Strategies to deal with forced hostile collaborations

By Kristine Lund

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Kristine Lund (biography)

What can you do when a national funding umbrella organization asks you to add a new partner to a collaborative project, especially when that partner has a poor reputation for collaborating?

Here I share lessons based on my experience of leading a multi-million Euro grant, where two interdisciplinary language sciences laboratories, which had worked together successfully for 8 years, were preparing a bid for a 5-year continuation in funding. In the process of preparing that bid, our national umbrella organization suggested that a third language sciences laboratory that had strong links to neurosciences join the consortium.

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Eight grand challenges in socio-environmental systems modeling

By Sondoss Elsawah and Anthony J. Jakeman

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Sondoss Elsawah (biography)

As we enter a new decade with numerous looming social and environmental issues, what are the challenges and opportunities facing the scientific community to unlock the potential of socio-environmental systems modeling?

What is socio-environmental systems modelling?

Socio-environmental systems modelling:

  1. involves developing and/or applying models to investigate complex problems arising from interactions among human (ie. social, economic) and natural (ie. biophysical, ecological, environmental) systems.
  2. can be used to support multiple goals, such as informing decision making and actionable science, promoting learning, education and communication.
  3. is based on a diverse set of computational modeling approaches, including system dynamics, Bayesian networks, agent-based models, dynamic stochastic equilibrium models, statistical microsimulation models and hybrid approaches.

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Effectively including online participants in onsite meetings

By Participants in the SESYNC Theme “Building Resources for Complex, Action-Oriented Team Science”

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With increasing interest in online participation in workshops, meetings and classes, are there useful protocols to ensure that online participation is effective? Mixed onsite-online meetings are probably the hardest to manage well. How can you effectively include online participants, so that they don’t feel marginalized and ignored? How can you ensure that everyone has a chance to share their expertise and perspectives, and benefits fully from the meeting?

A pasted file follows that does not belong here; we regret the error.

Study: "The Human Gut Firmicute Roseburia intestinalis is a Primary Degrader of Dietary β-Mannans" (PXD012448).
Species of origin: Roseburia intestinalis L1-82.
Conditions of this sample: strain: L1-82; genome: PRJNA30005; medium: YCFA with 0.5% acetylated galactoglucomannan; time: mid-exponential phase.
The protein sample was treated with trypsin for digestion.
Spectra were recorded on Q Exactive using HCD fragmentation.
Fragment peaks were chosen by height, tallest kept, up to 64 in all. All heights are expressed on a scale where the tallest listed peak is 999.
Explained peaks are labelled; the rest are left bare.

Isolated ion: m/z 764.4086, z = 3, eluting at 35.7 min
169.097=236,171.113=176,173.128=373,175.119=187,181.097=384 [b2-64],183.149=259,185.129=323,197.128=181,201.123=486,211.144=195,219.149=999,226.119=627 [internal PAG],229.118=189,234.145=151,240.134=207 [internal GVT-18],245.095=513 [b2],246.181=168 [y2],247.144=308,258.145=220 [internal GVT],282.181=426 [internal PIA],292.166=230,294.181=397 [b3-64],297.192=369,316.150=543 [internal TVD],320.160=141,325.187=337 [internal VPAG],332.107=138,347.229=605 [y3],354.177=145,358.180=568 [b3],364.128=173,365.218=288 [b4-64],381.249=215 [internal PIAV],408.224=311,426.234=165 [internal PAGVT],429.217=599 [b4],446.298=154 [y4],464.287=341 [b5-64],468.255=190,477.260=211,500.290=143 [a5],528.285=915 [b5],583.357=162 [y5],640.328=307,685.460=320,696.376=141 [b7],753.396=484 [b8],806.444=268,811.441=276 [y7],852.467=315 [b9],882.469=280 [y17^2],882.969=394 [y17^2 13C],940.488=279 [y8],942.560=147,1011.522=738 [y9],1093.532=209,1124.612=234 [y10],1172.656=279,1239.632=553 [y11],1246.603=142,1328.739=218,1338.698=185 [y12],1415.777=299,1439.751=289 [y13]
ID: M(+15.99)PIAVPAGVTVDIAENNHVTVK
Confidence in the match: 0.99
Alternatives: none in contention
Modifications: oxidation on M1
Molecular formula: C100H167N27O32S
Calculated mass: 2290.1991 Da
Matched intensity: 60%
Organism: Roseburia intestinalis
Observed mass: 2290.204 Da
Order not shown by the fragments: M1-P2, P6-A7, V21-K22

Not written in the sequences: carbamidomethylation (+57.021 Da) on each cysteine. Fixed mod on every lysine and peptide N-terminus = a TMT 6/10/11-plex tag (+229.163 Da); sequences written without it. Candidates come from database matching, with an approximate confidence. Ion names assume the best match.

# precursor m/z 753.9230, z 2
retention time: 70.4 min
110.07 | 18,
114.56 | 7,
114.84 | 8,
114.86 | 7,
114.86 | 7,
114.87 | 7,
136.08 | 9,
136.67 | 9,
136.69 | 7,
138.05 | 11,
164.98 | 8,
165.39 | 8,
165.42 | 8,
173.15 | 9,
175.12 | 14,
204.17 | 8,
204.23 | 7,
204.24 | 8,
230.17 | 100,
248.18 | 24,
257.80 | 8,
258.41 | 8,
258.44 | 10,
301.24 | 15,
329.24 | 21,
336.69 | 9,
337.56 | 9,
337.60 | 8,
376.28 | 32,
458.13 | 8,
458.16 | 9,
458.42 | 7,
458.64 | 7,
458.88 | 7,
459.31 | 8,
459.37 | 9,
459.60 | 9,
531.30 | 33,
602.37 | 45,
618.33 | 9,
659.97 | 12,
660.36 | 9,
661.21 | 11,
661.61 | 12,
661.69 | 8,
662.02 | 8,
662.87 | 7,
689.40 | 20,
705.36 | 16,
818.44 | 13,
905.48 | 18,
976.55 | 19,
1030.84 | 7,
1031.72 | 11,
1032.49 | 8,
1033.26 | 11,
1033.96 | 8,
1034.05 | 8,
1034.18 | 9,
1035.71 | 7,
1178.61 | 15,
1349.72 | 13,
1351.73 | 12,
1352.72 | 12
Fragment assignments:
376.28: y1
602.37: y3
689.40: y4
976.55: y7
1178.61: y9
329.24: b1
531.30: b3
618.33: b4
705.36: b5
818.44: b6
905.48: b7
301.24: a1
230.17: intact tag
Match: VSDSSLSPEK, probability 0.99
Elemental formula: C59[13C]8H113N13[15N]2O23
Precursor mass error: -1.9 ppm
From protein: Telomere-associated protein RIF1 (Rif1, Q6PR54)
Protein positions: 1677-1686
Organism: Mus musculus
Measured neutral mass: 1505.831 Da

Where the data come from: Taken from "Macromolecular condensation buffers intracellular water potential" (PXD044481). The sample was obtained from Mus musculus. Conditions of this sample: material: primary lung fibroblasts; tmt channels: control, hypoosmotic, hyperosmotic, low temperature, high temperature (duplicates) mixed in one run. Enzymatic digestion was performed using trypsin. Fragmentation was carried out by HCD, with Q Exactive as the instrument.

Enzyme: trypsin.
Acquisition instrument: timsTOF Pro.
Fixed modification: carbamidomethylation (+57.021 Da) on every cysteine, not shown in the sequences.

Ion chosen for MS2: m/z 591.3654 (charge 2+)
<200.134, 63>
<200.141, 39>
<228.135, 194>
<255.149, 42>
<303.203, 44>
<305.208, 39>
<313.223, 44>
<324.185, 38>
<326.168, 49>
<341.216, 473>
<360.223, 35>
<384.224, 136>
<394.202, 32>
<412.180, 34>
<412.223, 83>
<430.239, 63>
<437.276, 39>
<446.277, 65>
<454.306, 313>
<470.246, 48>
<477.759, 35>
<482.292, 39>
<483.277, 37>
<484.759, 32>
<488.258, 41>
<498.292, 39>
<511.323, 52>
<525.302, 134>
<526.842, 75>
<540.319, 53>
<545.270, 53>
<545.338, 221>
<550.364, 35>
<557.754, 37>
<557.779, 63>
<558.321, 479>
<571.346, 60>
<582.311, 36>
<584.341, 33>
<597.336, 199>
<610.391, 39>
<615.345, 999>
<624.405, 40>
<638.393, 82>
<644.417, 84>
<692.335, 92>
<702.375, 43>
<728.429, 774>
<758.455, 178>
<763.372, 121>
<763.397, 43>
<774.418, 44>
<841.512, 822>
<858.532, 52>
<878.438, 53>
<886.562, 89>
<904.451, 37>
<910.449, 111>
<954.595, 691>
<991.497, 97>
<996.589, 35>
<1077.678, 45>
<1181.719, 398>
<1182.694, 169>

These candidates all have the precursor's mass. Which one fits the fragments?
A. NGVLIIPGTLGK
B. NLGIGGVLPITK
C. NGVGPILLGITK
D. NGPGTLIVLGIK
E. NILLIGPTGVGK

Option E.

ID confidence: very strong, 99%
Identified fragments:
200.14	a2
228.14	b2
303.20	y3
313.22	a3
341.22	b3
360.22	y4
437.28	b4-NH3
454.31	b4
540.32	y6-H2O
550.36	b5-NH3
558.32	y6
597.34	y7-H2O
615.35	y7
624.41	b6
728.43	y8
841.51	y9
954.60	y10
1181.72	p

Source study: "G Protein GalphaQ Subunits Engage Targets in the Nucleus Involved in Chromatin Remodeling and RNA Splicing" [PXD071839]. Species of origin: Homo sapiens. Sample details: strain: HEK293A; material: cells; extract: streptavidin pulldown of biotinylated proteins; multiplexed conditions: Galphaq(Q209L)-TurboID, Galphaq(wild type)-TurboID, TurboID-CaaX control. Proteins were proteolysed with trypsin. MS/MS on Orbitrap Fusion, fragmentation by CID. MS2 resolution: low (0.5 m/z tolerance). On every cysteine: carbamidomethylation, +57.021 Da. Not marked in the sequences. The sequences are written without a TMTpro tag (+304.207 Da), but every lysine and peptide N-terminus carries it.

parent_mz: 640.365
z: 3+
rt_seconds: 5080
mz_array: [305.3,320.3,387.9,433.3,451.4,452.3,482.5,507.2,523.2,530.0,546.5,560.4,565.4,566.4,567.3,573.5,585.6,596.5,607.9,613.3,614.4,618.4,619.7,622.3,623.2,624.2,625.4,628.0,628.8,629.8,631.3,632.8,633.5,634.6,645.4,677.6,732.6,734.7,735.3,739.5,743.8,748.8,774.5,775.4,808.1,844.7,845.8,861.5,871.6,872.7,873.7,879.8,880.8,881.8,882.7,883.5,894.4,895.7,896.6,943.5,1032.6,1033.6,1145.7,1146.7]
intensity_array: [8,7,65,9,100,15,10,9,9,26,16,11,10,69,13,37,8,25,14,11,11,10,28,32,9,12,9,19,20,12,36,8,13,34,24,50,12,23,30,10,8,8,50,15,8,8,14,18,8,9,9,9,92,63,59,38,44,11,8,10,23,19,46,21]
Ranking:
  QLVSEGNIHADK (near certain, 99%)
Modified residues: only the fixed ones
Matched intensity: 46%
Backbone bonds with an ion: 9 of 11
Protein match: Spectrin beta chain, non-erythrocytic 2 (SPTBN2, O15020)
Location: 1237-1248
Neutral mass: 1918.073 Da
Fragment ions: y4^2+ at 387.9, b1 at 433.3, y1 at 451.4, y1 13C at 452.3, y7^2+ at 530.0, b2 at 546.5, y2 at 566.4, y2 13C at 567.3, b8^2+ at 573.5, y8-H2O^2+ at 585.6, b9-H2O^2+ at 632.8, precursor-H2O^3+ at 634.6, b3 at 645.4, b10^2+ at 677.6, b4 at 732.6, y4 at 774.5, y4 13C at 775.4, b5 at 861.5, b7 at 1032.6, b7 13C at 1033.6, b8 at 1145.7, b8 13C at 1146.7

We draw on our experiences in four different interdisciplinary academic teams which held three-day meetings across wide time zones. We provide a protocol for effectively managing meetings rather than the necessary technical requirements, and welcome comments on the latter. Different technological set-ups will have different strengths and weaknesses, so some of our lessons will require modification depending on the exact circumstances. Many of our suggestions are also relevant to online only meetings.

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Fifteen characteristics of complex social systems

By Hamilton Carvalho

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Hamilton Carvalho (biography)

What is it about complex social systems that keeps reproducing old problems, as well as adding new ones? How can public policy move away from what I call the Mencken Syndrome (in reference to a quotation from American journalist Henry Mencken) – that is, continually proposing clear and simple solutions to complex social problems – that are also wrong!

With this goal in mind, I have compiled a list of fifteen major characteristics of complex social systems based on the system dynamics and complexity sciences literatures, as well as my own research.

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How can expertise in research integration and implementation help tackle complex problems?